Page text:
'Crime Junkie' Ashley Flowers talks true crime and honoring the victims - Metro US

‘Crime Junkie’ Ashley Flowers talks true crime and honoring the victims

Crime Junkie
PHOTO: Provided 

In the world of podcasts, true-crime research is king. Audiences everywhere are enthralled by the jaw-dropping stories and incredibly disturbing feats of human nature. “Crime Junkie” is the epitome of this fascination. The popular series recently reached No. 1 on Apple’s podcast charts with an average of over 16 million downloads per month, and for good reason: it’s well-researched and quite addicting. One of the hosts, Ashley Flowers, sat down with Metro to give us the scoop on her wildly popular podcast and how it all began. 

‘Crime Junkie’ Ashley Flowers talks true crime and honoring the victims

What first motivated you to start a crime podcast?

I truly am a crime junkie, which is why we decided to call the podcast “Crime Junkie.” I listened to every true-crime podcast out there. There was just not enough content. So it was a little bit of that. I always had in the back of my mind that I wanted more, but I had also been on the board of directors for my local Crime Stoppers in Indiana and they were looking for a new way to get younger people involved. A lot of people my age didn’t know what the program was or that it even existed, so I decided to do this community initiative to do some brand awareness for Crime Stoppers, and I knew crime podcasts were very big with millennials. I still work with Crime Stoppers and do a lot for them, but after we got bigger and bigger, we are able to work with a lot of other nonprofits across the country now as well.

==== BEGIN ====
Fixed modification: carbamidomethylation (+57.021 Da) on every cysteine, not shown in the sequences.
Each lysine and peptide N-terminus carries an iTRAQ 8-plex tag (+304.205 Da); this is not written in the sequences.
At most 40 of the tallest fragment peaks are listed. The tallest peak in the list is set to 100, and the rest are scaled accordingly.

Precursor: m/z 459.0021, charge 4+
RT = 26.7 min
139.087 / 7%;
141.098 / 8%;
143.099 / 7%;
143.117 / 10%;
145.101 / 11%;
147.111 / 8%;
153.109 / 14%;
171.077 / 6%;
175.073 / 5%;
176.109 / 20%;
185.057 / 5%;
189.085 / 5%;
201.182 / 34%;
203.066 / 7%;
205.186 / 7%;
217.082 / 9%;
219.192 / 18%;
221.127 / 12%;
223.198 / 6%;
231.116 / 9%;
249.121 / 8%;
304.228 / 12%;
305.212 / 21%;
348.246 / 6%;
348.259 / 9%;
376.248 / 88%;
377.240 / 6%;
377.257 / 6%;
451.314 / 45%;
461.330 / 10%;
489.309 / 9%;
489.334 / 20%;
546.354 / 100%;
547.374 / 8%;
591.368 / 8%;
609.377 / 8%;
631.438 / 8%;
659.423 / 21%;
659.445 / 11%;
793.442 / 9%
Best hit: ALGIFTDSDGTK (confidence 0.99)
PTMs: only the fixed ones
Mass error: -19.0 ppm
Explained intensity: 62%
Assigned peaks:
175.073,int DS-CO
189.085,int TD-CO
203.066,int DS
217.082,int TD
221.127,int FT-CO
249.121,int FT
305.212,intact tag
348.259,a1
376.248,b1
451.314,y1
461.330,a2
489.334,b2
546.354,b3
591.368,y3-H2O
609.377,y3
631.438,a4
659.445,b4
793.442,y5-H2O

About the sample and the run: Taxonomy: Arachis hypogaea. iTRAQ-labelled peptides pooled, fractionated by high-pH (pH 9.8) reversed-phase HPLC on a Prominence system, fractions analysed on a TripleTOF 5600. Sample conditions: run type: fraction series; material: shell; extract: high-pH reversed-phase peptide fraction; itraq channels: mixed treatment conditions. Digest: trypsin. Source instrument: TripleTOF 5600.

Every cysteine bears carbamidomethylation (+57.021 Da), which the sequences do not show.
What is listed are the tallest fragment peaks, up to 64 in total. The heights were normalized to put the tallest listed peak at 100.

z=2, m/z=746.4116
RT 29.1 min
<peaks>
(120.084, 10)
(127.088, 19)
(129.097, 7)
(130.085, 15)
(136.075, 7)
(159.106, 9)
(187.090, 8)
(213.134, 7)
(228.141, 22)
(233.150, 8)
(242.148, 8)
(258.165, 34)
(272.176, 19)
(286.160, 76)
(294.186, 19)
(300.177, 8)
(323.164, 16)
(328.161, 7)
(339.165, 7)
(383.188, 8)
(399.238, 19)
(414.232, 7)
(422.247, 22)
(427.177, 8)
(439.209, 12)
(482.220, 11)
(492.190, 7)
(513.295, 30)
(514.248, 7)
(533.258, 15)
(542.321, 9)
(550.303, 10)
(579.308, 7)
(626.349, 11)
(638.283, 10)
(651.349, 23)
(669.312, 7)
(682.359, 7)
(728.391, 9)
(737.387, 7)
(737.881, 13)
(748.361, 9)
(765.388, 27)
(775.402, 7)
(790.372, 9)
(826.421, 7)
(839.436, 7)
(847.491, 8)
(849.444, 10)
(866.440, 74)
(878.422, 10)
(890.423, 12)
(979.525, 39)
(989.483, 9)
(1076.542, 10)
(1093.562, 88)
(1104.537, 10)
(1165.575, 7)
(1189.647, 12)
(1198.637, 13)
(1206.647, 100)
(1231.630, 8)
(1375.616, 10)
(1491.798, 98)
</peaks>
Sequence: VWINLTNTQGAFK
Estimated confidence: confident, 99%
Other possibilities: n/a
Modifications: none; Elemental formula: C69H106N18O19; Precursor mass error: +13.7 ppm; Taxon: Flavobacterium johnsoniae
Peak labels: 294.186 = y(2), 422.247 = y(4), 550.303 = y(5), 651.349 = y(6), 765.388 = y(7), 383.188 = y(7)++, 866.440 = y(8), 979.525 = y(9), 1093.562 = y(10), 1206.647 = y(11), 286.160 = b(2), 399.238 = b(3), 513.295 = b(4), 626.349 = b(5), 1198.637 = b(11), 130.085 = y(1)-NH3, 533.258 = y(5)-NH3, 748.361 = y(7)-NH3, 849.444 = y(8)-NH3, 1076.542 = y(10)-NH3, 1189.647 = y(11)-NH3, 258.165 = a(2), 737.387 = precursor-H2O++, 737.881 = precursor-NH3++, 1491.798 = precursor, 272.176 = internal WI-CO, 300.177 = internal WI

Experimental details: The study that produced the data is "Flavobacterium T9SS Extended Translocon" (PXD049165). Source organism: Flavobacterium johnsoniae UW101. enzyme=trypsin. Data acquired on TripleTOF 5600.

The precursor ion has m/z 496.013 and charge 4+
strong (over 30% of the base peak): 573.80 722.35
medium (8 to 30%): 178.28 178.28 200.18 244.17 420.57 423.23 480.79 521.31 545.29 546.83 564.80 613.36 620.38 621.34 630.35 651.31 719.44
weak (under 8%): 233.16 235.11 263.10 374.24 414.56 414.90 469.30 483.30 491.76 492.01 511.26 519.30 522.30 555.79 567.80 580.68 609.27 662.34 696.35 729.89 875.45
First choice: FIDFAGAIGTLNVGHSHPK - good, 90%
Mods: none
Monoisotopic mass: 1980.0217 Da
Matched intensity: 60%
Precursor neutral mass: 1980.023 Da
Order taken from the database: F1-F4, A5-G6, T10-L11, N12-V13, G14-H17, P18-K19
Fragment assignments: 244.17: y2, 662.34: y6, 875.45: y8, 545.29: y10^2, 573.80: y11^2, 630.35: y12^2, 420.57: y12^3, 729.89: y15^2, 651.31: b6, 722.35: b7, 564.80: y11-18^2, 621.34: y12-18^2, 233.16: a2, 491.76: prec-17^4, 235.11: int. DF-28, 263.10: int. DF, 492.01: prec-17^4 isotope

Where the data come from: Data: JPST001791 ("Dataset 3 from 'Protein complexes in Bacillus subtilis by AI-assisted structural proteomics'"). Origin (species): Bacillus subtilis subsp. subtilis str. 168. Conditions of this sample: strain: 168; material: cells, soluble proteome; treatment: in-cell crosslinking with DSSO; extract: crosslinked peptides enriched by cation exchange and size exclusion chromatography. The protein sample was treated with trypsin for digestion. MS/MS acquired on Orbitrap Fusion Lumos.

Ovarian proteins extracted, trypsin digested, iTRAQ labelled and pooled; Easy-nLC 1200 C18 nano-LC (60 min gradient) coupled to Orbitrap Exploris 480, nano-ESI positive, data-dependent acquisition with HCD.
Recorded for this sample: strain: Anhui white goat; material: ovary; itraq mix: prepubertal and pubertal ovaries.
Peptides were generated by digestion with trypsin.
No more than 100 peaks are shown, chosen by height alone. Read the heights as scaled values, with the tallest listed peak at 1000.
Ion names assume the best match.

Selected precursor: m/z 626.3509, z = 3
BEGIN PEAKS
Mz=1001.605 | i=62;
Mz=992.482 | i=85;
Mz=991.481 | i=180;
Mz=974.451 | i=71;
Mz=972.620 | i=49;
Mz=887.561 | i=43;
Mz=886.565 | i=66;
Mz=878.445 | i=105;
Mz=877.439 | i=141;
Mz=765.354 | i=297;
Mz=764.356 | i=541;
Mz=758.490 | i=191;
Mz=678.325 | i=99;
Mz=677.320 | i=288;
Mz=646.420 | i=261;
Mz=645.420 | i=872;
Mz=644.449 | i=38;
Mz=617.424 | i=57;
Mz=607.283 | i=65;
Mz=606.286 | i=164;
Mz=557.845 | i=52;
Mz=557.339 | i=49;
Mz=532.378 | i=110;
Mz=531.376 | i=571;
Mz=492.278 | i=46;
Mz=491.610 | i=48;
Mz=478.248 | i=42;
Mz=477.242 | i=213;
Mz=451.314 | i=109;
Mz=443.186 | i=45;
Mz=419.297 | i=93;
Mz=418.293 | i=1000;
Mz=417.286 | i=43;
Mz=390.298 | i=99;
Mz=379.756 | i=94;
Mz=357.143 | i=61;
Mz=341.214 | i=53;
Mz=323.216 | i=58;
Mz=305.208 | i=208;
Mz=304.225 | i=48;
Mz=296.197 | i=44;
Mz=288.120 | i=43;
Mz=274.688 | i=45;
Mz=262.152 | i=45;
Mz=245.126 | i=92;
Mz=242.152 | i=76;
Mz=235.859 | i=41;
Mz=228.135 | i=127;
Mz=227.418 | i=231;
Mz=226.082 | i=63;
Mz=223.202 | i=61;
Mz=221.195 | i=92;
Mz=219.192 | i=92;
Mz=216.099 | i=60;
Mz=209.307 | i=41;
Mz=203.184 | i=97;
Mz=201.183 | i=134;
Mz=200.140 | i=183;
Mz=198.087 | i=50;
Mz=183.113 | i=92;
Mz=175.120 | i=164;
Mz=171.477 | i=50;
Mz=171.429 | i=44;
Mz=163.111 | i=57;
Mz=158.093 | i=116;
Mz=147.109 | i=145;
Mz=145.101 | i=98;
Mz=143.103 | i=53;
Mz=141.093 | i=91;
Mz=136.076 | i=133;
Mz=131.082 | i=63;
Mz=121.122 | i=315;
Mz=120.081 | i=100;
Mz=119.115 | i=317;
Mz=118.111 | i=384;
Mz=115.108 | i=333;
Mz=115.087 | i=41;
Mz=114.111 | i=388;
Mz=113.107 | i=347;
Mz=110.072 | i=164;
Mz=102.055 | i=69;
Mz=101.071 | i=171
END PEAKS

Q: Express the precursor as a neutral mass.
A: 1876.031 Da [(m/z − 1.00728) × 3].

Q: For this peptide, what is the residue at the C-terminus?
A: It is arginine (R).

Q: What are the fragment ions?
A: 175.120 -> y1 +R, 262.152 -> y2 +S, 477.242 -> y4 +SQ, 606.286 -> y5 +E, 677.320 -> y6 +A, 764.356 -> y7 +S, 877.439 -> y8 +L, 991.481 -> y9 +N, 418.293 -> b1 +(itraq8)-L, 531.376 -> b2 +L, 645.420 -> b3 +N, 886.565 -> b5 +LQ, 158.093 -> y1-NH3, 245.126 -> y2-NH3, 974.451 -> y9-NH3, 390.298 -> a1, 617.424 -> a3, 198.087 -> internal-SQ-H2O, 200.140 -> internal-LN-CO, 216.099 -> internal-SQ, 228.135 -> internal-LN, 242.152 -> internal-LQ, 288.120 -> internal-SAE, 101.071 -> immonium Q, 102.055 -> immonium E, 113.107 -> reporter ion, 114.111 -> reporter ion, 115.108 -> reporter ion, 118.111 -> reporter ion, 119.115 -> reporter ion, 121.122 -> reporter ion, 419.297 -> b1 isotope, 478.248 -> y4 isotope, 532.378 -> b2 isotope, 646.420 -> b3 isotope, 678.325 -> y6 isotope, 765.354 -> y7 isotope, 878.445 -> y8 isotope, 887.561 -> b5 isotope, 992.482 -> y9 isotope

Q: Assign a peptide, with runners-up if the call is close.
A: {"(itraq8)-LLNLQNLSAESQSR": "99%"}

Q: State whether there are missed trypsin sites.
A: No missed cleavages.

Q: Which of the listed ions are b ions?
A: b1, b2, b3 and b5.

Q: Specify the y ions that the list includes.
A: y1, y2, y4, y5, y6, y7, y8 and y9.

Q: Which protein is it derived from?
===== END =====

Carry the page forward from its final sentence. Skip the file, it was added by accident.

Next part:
When you research for a live show or a podcast episode, what goes into your preparation?